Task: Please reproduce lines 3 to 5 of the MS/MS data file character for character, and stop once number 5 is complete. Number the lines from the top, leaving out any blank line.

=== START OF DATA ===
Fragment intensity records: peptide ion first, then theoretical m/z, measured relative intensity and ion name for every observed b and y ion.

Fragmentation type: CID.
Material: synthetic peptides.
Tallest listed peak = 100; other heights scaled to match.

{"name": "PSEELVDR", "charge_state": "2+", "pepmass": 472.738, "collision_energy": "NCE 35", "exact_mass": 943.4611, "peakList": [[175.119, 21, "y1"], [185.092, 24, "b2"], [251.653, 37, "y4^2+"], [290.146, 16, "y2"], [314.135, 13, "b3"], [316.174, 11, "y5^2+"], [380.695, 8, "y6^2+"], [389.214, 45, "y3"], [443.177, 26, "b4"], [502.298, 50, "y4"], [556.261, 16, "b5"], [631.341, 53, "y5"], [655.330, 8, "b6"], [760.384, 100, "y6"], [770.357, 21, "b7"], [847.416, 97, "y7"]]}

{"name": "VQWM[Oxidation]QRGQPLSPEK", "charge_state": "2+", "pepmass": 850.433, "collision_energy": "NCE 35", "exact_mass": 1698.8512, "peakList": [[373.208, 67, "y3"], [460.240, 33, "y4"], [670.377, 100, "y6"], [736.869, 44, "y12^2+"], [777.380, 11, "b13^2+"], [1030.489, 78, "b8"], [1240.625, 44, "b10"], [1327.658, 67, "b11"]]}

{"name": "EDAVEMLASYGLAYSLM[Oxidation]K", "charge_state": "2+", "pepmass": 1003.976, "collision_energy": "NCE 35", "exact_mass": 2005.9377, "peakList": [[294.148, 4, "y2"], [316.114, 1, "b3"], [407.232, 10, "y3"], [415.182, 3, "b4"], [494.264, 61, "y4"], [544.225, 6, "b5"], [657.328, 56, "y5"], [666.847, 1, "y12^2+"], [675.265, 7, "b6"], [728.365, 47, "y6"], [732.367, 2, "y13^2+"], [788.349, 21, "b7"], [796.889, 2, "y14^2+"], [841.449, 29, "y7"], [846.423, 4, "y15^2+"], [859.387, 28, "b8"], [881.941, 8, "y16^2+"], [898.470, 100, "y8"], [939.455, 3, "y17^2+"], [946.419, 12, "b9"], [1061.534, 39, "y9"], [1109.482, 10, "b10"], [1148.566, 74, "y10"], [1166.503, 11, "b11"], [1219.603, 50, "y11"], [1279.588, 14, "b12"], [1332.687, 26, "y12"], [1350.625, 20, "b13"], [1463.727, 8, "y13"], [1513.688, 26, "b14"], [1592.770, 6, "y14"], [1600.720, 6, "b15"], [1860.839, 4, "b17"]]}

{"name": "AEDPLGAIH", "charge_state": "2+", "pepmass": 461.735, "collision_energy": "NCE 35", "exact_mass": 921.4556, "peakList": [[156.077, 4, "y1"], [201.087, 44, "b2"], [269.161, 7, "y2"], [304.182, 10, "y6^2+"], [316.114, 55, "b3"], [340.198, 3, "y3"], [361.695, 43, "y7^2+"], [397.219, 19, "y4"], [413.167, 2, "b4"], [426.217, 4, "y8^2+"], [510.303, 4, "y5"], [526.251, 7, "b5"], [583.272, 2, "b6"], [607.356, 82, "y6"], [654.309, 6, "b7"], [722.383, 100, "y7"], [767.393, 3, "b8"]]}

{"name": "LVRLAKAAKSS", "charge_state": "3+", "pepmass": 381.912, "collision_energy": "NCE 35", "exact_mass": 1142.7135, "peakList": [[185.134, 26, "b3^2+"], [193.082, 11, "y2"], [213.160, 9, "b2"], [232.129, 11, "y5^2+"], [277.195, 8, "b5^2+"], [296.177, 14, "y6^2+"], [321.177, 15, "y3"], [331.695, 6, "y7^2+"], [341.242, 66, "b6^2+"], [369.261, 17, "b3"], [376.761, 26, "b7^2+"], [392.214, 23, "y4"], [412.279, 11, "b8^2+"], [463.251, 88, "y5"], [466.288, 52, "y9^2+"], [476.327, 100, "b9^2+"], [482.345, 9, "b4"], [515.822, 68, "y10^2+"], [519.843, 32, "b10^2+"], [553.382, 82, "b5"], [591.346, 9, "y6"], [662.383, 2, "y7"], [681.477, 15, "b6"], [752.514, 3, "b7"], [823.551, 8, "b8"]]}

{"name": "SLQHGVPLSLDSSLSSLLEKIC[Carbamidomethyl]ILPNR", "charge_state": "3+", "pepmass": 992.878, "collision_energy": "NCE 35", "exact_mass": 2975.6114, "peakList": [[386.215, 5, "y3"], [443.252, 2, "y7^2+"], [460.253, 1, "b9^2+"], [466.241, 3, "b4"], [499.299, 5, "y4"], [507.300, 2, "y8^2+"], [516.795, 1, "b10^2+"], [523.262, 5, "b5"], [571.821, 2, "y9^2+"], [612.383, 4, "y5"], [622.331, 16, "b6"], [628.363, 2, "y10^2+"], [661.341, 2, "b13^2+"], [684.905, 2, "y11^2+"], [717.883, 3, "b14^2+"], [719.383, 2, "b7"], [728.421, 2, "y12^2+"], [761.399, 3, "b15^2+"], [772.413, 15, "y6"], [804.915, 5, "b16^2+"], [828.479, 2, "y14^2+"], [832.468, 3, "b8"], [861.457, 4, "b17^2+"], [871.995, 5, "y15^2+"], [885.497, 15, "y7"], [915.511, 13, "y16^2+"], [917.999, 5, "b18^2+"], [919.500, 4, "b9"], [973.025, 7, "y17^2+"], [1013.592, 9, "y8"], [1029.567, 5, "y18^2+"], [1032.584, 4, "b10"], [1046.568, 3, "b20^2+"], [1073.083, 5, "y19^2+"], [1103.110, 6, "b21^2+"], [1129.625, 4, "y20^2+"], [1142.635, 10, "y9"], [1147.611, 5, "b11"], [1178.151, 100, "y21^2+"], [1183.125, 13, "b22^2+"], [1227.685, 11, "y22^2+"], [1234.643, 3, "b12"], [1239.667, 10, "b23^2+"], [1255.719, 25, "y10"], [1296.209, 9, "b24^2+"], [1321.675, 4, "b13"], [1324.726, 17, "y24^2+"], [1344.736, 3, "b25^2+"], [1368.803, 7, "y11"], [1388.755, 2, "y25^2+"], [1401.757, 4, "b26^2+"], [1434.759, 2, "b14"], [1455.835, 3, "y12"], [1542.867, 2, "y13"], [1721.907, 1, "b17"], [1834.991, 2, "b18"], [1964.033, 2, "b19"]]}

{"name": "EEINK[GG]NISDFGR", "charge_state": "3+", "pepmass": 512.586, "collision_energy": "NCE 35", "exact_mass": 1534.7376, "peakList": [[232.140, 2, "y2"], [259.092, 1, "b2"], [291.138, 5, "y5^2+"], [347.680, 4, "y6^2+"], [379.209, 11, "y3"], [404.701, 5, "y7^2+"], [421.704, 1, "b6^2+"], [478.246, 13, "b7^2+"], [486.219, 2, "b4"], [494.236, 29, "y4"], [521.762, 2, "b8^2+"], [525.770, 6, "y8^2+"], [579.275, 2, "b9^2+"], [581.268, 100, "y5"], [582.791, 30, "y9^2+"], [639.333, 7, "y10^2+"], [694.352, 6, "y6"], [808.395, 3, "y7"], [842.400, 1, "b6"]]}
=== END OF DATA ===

Material: synthetic peptides.
Tallest listed peak = 100; other heights scaled to match.

{"name": "PSEELVDR", "charge_state": "2+", "pepmass": 472.738, "collision_energy": "NCE 35", "exact_mass": 943.4611, "peakList": [[175.119, 21, "y1"], [185.092, 24, "b2"], [251.653, 37, "y4^2+"], [290.146, 16, "y2"], [314.135, 13, "b3"], [316.174, 11, "y5^2+"], [380.695, 8, "y6^2+"], [389.214, 45, "y3"], [443.177, 26, "b4"], [502.298, 50, "y4"], [556.261, 16, "b5"], [631.341, 53, "y5"], [655.330, 8, "b6"], [760.384, 100, "y6"], [770.357, 21, "b7"], [847.416, 97, "y7"]]}